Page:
About Us

Providing safe and clean drinking water in the United States can be challenging given the increased contamination of local rivers and lakes that serve as drinking water sources.  Preventing contamination of the rivers and lakes is often less costly than remedying its effects; however, the majority of water contamination events are only brought to light after health concerns are suspected and remediation is required.

One of the most relevant threats to public drinking water in the United States today is a class of 5,000+ chemicals called per and polyfluoroalkyl substances (PFAS). Referred to as “Forever Chemicals,” PFAS are durable and long-lived chemicals that are resistant to degradation.

Drinking water is considered a primary source of exposure to PFAS, and research is now uncovering PFASs in water utilities all over the country, sparking concerns about health impacts in affected communities. These chemicals first made local headlines in June 2017 when North Carolina news stations reported contamination of drinking water wells with “GenX” in New Hanover and Brunswick counties. GenX is the name given to a new type of PFAS chemical that is manufactured at a local chemical company (Chemours) in Bladen County. It has been released into the Cape Fear River Basin for decades, contaminating the drinking water source for hundreds of thousands of NC residents.

Following the discovery of GenX in drinking water, more research was initiated to investigate levels in other drinking water sources across NC.  Preliminary data from the Research Triangle area indicate that PFASs are present in the tap water of residents from Chapel Hill, Durham, Pittsboro, Cary and Raleigh; however, data suggests that levels in Pittsboro are notably higher than the other areas investigated.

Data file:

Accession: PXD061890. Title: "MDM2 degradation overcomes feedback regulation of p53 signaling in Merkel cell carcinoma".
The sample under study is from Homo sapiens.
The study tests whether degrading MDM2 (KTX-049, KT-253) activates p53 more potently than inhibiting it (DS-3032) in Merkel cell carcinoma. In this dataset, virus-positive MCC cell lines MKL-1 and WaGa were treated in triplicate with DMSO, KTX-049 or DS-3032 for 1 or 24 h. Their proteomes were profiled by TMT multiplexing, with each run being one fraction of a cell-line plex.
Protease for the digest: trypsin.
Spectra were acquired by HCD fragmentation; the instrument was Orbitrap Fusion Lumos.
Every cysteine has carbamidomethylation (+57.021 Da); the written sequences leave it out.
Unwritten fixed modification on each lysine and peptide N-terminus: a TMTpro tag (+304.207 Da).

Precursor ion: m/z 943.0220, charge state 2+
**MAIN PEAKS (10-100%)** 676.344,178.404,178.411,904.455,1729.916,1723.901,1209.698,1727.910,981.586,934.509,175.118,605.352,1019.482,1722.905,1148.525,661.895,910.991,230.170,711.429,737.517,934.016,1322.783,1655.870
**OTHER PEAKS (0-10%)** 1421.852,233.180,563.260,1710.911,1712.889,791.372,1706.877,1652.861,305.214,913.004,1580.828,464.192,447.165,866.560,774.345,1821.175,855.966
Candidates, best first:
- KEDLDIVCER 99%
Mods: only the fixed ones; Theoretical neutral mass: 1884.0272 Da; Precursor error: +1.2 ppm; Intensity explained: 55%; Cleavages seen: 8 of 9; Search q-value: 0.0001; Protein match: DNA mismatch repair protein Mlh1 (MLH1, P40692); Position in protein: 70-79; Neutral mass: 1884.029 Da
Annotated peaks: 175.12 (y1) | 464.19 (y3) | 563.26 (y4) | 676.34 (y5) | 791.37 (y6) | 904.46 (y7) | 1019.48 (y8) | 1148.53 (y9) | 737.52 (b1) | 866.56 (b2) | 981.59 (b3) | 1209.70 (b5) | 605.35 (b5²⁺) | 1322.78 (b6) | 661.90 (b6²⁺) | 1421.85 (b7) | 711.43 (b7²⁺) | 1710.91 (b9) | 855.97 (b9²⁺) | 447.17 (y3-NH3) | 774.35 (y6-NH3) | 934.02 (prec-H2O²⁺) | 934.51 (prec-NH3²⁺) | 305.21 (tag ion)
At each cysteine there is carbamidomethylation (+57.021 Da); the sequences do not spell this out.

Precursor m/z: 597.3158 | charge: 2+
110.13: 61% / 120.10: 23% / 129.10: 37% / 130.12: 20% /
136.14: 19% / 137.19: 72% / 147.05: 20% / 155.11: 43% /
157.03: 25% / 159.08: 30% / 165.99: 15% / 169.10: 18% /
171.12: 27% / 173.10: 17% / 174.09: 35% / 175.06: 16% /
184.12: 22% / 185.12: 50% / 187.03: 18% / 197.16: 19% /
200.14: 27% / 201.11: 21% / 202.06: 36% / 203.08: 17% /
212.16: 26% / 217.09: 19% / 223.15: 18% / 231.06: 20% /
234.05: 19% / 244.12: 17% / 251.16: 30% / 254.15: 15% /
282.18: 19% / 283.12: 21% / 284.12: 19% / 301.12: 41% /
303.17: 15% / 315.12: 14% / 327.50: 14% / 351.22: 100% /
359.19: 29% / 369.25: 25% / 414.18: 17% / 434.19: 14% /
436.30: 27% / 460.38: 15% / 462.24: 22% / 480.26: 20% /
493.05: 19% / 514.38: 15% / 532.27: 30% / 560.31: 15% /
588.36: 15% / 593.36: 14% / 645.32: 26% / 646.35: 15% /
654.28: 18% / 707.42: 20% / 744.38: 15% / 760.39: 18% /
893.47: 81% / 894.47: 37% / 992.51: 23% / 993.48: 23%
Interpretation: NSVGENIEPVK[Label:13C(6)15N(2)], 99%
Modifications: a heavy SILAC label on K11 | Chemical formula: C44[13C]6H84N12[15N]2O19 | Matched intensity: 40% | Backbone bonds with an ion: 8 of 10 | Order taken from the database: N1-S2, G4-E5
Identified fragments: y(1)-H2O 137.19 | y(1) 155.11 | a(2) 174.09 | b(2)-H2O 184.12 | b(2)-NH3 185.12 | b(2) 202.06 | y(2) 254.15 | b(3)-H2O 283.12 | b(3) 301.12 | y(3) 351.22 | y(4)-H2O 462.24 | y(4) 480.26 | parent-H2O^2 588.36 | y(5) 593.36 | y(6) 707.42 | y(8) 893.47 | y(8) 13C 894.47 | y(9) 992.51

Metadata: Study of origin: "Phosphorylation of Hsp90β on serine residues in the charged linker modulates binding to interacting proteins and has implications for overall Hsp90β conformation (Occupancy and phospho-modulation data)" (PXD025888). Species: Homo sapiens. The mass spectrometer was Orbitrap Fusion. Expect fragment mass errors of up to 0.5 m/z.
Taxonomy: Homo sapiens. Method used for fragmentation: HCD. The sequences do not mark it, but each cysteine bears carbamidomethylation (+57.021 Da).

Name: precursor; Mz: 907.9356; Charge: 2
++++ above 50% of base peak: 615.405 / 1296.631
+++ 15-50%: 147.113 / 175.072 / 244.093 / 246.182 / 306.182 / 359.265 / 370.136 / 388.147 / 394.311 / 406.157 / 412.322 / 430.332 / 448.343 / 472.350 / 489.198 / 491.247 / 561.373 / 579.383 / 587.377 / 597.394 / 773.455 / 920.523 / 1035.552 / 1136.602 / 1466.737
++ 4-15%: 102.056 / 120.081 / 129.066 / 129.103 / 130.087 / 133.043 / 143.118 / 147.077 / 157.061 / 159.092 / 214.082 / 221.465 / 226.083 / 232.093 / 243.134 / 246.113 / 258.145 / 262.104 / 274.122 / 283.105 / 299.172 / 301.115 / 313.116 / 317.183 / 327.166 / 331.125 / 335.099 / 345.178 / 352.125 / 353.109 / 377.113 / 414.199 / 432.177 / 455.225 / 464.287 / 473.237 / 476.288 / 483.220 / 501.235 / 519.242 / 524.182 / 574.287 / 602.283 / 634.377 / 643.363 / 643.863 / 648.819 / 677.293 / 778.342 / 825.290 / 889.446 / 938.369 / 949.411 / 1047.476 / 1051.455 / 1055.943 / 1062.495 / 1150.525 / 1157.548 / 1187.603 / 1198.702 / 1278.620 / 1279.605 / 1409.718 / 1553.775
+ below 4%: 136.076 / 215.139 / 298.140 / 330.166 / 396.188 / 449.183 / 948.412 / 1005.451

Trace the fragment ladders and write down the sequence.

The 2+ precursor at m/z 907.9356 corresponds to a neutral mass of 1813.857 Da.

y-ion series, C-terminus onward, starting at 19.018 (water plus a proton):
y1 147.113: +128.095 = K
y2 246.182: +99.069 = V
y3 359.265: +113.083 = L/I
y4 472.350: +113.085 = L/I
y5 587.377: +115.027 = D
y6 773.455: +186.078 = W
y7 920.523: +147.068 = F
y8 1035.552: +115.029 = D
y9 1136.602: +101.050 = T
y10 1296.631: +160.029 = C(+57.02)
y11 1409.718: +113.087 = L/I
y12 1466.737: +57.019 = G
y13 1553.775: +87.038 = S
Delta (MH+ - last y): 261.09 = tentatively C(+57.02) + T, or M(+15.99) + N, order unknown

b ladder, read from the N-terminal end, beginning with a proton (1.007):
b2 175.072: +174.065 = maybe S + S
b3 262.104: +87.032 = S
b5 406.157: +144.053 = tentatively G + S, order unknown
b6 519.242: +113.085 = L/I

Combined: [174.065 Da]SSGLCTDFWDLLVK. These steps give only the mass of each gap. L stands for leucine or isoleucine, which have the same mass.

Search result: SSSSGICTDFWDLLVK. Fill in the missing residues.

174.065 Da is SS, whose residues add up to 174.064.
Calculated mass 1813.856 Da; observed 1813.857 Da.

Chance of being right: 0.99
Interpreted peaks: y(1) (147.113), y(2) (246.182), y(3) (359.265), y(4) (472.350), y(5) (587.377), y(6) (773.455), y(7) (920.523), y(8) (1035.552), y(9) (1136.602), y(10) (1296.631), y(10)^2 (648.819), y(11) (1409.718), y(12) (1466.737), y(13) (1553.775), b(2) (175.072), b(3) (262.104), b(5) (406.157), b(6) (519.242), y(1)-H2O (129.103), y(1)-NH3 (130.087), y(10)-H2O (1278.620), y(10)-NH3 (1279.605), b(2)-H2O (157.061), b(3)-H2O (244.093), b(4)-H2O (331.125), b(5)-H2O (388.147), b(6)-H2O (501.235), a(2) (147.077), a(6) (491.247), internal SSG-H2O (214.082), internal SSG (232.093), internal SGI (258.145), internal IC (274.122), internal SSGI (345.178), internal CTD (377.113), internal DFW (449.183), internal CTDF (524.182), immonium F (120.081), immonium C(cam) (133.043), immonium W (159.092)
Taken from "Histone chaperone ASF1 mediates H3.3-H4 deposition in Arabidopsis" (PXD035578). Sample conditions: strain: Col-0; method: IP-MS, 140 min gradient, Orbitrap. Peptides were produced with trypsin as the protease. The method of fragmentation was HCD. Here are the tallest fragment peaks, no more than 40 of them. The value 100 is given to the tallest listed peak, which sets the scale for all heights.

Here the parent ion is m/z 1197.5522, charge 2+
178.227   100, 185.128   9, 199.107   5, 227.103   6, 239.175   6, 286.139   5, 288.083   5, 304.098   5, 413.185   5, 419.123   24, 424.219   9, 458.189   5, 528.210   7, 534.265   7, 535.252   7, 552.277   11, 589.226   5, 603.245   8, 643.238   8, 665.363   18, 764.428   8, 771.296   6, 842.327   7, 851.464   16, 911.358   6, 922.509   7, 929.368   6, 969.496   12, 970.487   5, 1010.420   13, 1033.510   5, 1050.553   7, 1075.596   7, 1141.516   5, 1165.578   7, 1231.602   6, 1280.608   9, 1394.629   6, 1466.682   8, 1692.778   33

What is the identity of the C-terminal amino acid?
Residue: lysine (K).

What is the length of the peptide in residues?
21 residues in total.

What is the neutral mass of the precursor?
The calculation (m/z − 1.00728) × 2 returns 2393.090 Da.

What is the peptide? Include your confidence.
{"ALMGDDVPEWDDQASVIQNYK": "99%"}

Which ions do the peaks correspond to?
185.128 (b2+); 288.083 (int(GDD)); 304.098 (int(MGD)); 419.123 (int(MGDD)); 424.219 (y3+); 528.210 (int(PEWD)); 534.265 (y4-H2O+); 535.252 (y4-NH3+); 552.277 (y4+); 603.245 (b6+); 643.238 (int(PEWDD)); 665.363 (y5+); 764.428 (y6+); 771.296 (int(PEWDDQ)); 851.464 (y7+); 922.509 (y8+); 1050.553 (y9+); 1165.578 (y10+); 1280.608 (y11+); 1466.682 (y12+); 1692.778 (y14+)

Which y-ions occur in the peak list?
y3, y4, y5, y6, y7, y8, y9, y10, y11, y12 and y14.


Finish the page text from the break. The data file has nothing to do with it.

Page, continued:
We hypothesize that there are several point sources of PFAS contamination to local drinking water sources in the NC Piedmont region, and as a consequence, exposure to PFAS in populations drawing water from these sources could be higher than in the general U.S. population.

The environmental health implications and possible concerns for public health prompted Duke faculty, students, and staff from the Nicholas School of the Environment, the Pratt School of Engineering, the Nicholas Institute for Policy Solutions, and the Department of Obstetrics & Gynecology to work together on this research project. Together, we seek to understand the sources of PFAS to the Haw River, evaluate exposure in affected communities, investigate potential health impacts, and work with local stakeholders to provide important information to benefit the development of local policies and initiatives to mitigate health risks.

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